Study setting

The study used a cross-sectional design to sample outpatients from 3 health zones (corresponding to 3 estates) of Bukavu city in D.R. Congo. Three hospitals, namely, Provincial Referral General Hospital of Bukavu, Referral General Hospital of Panzi and Biopharm Hospital were retained as study sites. The study was conducted between March and May 2019. We included outpatients sent by their practising physician to laboratories of the selected hospitals for antibiogram tests and interviewed them afterwards.

Data collection and processing

During the months of March to May, a total of 210 outpatients who attended the selected hospitals were recruited for the study. The selection of the random sample of 210 patients followed recommendations to obtain an effective sample size of 15–20% of the total population under study (< 4000 patients visited the laboratory facilities of the selected hospitals for antibiogram test during the study period) with 95% confidence level and 0.05 precision level [43, 42].

After obtaining their informed consent, we interviewed patients about their meat and milk eating habits. This included the type of ASF (beef, chicken, goat, pork, and milk), the weekly frequency of consumption and the estimated quantity. The quantity, described as the number of portions, was then converted in grams and multiplied by the frequency of consumption to obtain the weekly ASF intake as described by Sanusi and Olurin [12]. This allowed us to categorise the weekly ASF consumption as low or high based on quantitative measures. Respondents eating less than 200 g of each ASF per week were considered as not regular consumers, while others were considered as frequent consumers, according to Bauer et al. [15]. We also collected data from patients’ socio-demographic characteristics, as well as bacteriological results from the laboratory analyses.

Laboratory tests practiced in the selected hospitals consisted of the isolation of causative organisms and in-vitro susceptibilities to several antibiotics. Samples were composed of urine (45%), faces (35%) and others, including blood and pus (20%). Isolation of causative microorganisms is routinely conducted using differential plating on specific selection media, including MacConkey Agar, EMB Agar, Baird Parker Agar, DTC Agar, Bile Esculin Agar and XLD Agar. Further morphological and biochemical tests, including Gram’s stain, oxidase, catalase, gas production, urease, motility, hemolysis and gelatinase test for each suspected organism were performed [14]. The disk diffusion method was used for antibiotics susceptibility test, following the procedure outlined by Bauer et al. [15] and updated by CLSI [16]. Briefly, bacterial isolates were inoculated in Mueller Hinton Agar plates before antibiotic disks were placed in the plates and incubation conducted for 24 h. Inhibition zone was then read using a measuring calliper [16]. The antibiotics tested included: ciprofloxacin (CIP); norfloxacin (NOR); gentamycin (GEN); amikacin (AMK); ceftriaxone-cefotaxime (CRO_CTX); ceftazidime (CAZ); cefuroxime (CXM); impinem (IPM); meropenem (MEM); tetracycline (TET); doxycycline (DOX); oxacyline (OXA); piperacillin (PIP); clarithromycin (CLR); erythromycin (ERY); clindamycin (CLI); chloramphenicol (CHL); and vancomycin (VAN). No invasive procedure was performed on the patients of this study, because we referred to the results of the above-mentioned laboratory tests.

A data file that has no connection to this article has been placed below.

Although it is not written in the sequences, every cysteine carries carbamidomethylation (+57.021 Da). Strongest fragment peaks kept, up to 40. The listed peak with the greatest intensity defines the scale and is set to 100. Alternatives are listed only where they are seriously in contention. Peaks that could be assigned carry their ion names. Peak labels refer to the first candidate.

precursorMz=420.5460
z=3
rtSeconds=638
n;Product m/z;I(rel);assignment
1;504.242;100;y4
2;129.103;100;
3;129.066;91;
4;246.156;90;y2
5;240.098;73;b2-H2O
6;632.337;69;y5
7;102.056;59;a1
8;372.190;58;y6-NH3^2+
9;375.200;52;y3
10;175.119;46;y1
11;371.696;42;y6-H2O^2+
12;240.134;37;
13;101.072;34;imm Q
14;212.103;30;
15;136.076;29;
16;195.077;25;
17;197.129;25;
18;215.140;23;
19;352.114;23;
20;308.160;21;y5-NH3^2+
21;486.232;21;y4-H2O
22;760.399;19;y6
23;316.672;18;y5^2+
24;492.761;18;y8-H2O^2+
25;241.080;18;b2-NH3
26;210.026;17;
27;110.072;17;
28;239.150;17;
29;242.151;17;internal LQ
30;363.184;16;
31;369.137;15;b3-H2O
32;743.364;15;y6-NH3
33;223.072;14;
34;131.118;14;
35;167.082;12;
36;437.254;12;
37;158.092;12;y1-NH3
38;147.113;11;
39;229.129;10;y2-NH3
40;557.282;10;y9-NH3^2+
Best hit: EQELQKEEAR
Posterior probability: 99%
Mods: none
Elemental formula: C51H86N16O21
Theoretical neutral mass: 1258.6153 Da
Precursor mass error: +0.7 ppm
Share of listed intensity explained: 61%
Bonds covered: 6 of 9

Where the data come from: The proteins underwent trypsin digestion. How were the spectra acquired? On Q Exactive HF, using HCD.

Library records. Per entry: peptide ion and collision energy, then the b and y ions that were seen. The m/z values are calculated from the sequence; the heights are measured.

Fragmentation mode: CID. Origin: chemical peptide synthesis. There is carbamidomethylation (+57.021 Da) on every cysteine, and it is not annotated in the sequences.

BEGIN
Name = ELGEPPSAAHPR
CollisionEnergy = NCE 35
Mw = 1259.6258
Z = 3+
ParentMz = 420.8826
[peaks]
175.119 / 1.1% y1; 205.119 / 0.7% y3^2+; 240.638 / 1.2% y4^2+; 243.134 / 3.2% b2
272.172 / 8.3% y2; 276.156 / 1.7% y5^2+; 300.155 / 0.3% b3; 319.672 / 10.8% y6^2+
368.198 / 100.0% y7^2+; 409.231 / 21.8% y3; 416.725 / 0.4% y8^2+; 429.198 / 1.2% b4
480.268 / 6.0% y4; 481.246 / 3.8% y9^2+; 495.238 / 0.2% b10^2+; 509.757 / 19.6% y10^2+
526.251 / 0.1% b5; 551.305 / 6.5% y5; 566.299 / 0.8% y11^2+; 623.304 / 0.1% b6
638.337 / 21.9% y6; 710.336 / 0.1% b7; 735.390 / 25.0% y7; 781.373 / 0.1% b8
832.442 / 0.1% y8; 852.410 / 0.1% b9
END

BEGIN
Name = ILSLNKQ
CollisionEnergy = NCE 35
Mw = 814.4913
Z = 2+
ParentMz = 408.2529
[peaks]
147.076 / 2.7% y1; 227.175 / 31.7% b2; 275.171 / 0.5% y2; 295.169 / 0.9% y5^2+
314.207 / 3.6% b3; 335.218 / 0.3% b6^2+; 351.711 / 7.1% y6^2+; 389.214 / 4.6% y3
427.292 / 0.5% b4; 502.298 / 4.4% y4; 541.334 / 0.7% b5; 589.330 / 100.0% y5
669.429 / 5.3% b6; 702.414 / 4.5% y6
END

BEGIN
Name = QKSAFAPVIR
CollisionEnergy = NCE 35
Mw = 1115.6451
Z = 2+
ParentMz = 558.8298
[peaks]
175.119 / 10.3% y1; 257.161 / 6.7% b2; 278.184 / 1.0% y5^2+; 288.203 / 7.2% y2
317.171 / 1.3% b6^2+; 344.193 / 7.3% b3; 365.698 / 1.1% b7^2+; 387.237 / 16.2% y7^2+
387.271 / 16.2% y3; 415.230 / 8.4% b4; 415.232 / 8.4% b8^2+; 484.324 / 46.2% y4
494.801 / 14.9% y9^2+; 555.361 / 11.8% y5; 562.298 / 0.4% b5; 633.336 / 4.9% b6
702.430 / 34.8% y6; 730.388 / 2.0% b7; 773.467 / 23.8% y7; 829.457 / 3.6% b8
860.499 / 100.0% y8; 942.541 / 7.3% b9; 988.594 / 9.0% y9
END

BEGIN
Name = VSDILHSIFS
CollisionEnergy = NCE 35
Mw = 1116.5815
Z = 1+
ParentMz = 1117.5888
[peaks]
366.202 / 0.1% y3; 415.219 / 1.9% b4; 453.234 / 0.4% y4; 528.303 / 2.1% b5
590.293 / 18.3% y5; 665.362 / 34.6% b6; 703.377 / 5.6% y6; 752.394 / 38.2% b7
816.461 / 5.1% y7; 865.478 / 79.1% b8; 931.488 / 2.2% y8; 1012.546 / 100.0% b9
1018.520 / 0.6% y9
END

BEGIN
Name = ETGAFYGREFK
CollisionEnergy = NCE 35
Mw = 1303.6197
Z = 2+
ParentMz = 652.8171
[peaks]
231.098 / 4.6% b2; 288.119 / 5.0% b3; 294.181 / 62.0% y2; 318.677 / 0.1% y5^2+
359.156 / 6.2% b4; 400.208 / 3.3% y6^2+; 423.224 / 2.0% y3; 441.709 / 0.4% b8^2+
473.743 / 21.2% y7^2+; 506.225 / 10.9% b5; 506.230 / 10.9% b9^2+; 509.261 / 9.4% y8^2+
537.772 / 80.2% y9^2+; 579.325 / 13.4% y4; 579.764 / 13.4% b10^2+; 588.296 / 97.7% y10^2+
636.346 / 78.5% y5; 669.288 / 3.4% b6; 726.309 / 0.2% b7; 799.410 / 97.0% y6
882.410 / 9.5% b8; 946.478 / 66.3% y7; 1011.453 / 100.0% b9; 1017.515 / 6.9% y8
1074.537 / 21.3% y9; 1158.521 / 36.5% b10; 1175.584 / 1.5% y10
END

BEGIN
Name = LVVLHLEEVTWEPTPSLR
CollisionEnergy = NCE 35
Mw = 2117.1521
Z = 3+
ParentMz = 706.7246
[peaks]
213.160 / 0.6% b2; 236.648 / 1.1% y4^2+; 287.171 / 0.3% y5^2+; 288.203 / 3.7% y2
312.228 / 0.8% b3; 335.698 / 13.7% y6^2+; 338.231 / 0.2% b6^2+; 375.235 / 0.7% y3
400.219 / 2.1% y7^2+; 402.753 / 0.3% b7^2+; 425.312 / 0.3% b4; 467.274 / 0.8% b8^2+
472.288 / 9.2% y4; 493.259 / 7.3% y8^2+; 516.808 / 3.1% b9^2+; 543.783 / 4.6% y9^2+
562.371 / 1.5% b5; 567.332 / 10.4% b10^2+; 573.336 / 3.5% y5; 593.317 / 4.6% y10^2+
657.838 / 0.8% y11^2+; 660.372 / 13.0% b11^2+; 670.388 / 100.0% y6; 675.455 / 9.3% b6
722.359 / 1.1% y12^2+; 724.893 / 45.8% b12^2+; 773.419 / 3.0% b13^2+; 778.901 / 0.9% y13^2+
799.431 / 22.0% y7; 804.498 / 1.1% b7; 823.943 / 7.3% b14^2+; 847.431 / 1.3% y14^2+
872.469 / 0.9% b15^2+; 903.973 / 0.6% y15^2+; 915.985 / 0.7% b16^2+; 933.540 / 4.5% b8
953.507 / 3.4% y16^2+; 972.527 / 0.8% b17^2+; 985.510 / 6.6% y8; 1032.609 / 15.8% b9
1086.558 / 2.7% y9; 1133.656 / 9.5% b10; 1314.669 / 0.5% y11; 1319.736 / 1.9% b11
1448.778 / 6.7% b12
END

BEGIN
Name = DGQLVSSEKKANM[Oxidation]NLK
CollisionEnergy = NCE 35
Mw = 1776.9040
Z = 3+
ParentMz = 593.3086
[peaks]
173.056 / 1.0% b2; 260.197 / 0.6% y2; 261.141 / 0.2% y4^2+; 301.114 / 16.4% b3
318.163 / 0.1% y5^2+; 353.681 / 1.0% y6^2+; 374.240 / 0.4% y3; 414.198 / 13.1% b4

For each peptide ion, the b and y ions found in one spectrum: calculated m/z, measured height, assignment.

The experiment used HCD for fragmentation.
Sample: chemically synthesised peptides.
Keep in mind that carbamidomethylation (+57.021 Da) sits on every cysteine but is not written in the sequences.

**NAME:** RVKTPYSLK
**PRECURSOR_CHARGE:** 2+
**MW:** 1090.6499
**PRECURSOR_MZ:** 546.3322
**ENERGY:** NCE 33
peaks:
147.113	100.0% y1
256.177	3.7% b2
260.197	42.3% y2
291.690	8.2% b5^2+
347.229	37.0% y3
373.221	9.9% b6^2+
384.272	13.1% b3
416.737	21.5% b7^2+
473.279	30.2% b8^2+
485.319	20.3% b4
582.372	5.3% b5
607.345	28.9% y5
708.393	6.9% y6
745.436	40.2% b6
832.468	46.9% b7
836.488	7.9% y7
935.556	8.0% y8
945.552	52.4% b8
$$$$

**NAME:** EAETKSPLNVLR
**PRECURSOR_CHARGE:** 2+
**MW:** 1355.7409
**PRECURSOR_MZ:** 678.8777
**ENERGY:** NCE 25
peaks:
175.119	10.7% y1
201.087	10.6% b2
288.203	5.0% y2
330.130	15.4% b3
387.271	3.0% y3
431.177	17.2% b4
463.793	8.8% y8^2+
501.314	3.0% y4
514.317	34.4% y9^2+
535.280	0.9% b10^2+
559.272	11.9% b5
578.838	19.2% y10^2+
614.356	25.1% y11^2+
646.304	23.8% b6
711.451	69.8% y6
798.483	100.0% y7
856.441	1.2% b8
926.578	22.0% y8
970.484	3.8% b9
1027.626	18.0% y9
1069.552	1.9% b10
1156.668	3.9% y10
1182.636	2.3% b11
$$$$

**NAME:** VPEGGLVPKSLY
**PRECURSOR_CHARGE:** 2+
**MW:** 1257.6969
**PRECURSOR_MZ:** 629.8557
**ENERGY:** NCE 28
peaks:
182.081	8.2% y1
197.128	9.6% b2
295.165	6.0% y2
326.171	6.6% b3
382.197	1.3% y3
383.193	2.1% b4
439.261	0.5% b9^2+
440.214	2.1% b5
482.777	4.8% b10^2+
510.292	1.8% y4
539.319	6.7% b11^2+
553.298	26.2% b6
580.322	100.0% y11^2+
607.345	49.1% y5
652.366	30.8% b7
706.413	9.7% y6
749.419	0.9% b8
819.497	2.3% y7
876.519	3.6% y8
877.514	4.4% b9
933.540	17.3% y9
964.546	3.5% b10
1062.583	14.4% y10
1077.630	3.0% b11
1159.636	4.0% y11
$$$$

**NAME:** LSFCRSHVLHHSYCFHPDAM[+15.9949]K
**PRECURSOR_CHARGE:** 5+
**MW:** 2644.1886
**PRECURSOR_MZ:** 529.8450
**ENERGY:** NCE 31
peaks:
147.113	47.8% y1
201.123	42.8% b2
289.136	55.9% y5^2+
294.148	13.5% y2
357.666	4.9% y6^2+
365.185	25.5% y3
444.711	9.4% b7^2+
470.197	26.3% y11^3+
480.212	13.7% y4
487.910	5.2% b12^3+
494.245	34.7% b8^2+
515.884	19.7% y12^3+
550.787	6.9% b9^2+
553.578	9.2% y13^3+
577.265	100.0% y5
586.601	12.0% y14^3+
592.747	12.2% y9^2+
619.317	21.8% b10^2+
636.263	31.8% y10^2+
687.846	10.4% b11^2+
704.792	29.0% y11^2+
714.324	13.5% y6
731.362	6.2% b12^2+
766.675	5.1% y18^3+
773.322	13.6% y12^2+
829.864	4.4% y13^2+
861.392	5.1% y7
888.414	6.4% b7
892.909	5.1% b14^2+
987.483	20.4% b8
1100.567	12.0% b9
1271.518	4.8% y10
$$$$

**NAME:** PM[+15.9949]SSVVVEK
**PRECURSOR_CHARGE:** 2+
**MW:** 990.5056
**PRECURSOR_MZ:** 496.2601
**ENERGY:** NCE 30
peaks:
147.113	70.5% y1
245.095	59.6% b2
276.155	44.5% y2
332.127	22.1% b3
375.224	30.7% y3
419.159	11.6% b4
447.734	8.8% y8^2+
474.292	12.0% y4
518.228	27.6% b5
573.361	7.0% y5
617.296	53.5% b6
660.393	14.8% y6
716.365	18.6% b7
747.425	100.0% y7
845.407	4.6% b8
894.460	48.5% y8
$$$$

Statistical analysis

Data processed in MS Excel 2007 were analysed using descriptive and inferential statistics in SPSS version 22. Descriptive statistics were used first with frequencies and percentages to describe the socio-demographic data, as well as occurrence and antibiotic resistance of isolated microorganisms. We also used descriptive statistics to compute the multidrug resistance of bacterial isolates, on the basis of resistance to 3 or more antibiotic groups. Means and standard deviation were used to describe consumption trends of ASF. We used logistic regression to assess the association between ASF consumption and antibiotic resistance of respondents, for which we computed the Odds Ratio (O.R.) and Confidence Interval (C.I.). We set “high consumption” as the reference value (= 1). The Hosmer and Lemeshow test was used to assess the model fit at the significance level of 5%. We finally used non parametric ranking tests to determine the influence of the number of ASF eaten on the observed resistance to antibiotics. The sum of scores, mean scores and P-values (bold) are reported.


Socio-demographic characteristics and ASF consumption of respondents

Mean age of respondents was 46 ± 11.5 years and female was the predominant sex (58%). More than half of respondents (59%) were from the commune of Ibanda while only 19% came from Bagira. The majority (98%) of respondent stated they had eaten ASF at least once in the past week, but only 38.3% had high ASF consumption (Table 1).

Table 1 Description of socio-demographic characteristics of respondents (n = 210)

Results summarizing consumption of animal -source -food (ASF) by respondents are presented in Fig. 1. The average consumption of beef and milk were above 250 g per person per week for high consumers, while low consumers ate between 50 to 100 g of ASF per week on average (Fig. 1).

Fig. 1